#1869
adele
Participant

I have just returned from my first one-on-one counseling session and I am alone at home, so I wanted to think and “reflect” a bit as suggested by San.

My husband went for his first one-on-one yesterday, and we talked briefly about it last night (sorry Velvet, I had to ask a few questions). I am concerned that this therapist does not have any experience counseling compulsive gamblers, and so far – based on the 3 sessions we’ve had with her – It seems I know a whole lot more about dealing with it than she does (not judging, not on an ego trip). My husband said she seems to be “winging it” as far as a treatment plan, and that she basically talked about what things he could do in place of gambling. He’s not sure if he thinks she’s going to help him or not, but wants to give her a few more sessions – which I am certainly willing to do if he is.

When I got there, after pleasantries, I first expressed my concern at her lack of specialized training in compulsive gambling (which I was told she had when I made the first appointment) for which she apologized (unnecessarily – I did not put it to her in that way). I asked if she had some form of treatment in mind for him (she didn’t), and if he is supposed to be working on or thinking about anything in between sessions (he isn’t). She stressed that it was important for him to find something positive to do in place of gambling (DUH!) and that I needed to understand that I could not make him want to stop gambling (I assured her I absolutely understand that).

She said he ok’d her to discuss with me that he feels like I am his conscience when he is with me and he doesn’t think about gambling or have the urges, but when he is on his own, he feels free to do whatever he wants to do. At some point in this conversation, she told me (prefacing with a pause “I’m just going to say this because I’m pretty outspoken” and proceeded to say something along the lines of “nagging him would probably do more harm than good.” So now I’m thinking Good Grief! With all the things I’ve told her, shouldn’t she have a better idea of where I’m at in my recovery; that I’ve already been there and done all that? So I explained briefly my journey since finding GT and where I think I am on the learning curve – that I virtually stopped nagging months ago, that I put up barriers to protect myself as much as possible, stopped thinking about his addiction all the time, and started trying to think of myself instead.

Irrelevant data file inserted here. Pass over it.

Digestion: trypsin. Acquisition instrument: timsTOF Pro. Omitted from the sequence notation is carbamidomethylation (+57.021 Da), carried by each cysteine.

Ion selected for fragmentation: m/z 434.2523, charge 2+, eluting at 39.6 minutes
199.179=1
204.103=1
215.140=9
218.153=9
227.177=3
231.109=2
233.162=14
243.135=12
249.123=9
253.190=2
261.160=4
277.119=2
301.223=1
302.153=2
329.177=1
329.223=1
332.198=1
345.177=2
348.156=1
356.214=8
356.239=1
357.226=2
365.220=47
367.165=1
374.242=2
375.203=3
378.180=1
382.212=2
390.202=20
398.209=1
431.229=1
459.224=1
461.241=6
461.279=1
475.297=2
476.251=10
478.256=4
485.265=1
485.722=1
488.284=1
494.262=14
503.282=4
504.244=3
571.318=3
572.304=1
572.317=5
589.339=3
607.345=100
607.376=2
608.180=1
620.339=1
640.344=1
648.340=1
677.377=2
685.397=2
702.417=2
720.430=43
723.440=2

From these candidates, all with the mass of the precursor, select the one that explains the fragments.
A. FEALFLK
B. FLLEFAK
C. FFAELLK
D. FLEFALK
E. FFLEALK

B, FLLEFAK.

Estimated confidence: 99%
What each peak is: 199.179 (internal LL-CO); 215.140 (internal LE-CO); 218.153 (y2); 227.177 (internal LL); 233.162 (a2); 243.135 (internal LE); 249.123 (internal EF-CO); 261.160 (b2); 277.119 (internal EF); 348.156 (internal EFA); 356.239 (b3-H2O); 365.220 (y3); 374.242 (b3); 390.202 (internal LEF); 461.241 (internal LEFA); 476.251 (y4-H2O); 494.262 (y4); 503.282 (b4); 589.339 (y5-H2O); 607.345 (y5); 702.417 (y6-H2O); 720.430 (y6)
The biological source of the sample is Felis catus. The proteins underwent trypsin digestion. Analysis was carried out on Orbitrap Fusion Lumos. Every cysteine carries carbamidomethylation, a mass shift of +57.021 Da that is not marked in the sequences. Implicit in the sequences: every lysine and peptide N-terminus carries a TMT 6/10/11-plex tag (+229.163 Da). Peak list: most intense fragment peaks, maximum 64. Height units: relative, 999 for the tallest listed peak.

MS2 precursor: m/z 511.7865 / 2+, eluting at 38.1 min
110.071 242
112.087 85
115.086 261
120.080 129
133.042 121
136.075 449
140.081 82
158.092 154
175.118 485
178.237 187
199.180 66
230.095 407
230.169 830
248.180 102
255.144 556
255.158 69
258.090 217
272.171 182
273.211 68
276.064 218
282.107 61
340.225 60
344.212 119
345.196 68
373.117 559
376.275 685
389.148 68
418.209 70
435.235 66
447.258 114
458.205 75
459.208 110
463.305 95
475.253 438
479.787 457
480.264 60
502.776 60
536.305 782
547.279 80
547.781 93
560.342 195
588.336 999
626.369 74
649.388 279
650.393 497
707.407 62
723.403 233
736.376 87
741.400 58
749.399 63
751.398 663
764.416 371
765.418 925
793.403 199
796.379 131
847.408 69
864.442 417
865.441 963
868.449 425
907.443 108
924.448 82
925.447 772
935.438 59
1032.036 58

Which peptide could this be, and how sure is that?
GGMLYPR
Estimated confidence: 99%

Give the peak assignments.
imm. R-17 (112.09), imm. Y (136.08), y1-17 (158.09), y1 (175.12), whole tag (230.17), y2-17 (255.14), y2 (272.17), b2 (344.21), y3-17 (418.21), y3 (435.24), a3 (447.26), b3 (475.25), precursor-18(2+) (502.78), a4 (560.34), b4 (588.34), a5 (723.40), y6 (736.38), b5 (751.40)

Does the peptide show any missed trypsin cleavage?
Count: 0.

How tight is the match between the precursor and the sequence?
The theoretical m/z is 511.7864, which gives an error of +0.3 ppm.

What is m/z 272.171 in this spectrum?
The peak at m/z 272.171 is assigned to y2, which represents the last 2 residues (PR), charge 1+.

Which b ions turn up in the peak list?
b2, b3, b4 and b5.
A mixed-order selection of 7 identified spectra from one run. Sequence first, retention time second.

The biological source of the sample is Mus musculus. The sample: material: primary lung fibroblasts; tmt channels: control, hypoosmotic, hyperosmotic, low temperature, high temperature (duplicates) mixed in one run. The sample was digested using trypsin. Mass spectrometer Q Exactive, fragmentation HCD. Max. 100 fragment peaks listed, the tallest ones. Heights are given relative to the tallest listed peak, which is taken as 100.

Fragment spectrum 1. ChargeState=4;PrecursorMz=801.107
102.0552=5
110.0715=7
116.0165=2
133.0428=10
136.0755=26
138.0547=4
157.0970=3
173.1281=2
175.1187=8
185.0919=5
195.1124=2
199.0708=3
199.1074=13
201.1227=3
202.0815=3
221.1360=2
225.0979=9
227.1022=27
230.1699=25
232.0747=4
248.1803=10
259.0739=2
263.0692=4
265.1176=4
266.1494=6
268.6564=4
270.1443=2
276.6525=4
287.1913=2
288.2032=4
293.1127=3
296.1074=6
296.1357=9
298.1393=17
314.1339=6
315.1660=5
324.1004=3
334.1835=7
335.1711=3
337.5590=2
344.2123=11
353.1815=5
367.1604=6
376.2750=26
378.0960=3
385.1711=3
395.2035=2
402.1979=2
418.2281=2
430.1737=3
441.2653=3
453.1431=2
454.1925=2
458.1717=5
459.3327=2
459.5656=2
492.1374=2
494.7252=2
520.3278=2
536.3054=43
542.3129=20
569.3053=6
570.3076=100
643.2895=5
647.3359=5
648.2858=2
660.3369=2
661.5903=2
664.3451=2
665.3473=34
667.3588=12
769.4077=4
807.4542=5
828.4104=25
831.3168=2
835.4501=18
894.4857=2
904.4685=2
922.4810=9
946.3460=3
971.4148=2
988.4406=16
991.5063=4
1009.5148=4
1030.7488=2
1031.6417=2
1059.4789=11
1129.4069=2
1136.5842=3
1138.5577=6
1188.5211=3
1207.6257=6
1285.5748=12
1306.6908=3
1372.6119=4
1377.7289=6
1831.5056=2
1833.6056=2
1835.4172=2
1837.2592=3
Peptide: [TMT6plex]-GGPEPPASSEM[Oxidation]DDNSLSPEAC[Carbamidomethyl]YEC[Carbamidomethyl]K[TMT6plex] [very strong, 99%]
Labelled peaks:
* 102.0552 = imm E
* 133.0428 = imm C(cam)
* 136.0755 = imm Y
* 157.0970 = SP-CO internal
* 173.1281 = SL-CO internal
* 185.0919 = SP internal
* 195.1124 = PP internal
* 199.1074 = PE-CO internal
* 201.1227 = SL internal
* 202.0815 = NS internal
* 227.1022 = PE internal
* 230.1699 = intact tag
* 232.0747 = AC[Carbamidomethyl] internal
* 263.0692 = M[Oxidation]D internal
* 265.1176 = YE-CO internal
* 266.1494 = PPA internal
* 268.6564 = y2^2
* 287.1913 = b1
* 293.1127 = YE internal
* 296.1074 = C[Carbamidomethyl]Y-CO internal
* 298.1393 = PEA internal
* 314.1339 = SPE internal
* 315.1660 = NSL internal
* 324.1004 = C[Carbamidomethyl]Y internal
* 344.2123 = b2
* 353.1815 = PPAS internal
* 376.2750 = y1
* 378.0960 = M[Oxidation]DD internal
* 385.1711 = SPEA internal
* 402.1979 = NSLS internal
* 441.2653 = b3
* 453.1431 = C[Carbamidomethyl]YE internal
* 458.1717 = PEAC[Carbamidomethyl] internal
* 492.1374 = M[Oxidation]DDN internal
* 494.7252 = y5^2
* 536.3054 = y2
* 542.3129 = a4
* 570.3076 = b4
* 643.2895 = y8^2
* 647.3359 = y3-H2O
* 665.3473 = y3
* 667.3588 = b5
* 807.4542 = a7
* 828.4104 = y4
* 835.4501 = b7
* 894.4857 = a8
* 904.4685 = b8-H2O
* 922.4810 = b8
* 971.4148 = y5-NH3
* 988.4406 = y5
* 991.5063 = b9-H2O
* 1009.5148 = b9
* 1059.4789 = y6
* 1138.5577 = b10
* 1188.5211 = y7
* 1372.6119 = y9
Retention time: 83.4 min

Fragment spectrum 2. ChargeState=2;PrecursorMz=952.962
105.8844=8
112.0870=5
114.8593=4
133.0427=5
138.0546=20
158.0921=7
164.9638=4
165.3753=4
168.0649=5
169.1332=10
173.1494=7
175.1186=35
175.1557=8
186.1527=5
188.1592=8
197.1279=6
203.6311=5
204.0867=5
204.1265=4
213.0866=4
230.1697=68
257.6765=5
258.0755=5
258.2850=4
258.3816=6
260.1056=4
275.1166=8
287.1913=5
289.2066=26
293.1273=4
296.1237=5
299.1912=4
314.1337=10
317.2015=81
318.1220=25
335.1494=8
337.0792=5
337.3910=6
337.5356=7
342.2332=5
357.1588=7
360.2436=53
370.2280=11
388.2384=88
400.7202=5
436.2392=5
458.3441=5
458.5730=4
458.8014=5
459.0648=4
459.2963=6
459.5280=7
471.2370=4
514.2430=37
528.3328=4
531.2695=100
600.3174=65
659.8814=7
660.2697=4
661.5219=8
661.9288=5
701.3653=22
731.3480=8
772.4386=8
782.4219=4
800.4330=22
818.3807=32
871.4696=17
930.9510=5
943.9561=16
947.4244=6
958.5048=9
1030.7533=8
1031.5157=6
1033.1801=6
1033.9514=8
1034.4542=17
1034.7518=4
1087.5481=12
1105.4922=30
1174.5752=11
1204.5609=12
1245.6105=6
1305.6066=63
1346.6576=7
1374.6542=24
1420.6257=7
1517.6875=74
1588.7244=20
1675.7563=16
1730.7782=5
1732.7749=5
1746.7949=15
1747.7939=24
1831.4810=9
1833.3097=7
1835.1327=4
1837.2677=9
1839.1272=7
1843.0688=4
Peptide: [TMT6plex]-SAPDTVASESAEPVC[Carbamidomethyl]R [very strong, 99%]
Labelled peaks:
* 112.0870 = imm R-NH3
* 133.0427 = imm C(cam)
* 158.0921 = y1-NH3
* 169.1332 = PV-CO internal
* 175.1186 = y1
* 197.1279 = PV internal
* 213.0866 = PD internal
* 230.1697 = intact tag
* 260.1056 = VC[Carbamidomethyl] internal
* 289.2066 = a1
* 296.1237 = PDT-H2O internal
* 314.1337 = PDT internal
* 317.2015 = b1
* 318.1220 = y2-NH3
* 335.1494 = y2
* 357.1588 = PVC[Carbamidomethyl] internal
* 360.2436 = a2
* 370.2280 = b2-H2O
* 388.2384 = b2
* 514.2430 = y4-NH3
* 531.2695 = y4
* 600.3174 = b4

At some point I discussed a list of concerns that I felt, knowing my husband, would keep him from making any progress in recovery if not addressed in his therapy; things like his inability to be mindful or introspective (he doesn’t think about it unless he is ‘forced’ to talk about it or I have reminded him of a group chat, etc.), or his lack of respect for money (he loves to spend money on anything), and his issue with impulse control (going to dating sites and the porn). I told her that, in general, I am not anywhere near convinced that he is committed to this. In this discussion she talked about the Meyers Briggs personality stuff and drew a diagram of where she thought (right now) he and I were: I am extroverted, he is introverted – I am intuitive, he is sensing (hands on – so probly won’t do the mindful thing), we are both thinkers more than feelers, and I am judging (not judgmental but more ‘take charge’ and quicker to make firm decisions) and he is more perceiving. The purpose of this, I think, was to give me an idea of what she was considering and how she was approaching his treatment. And she is fairly spot on in her assessments of us, so I am a little reassured with this.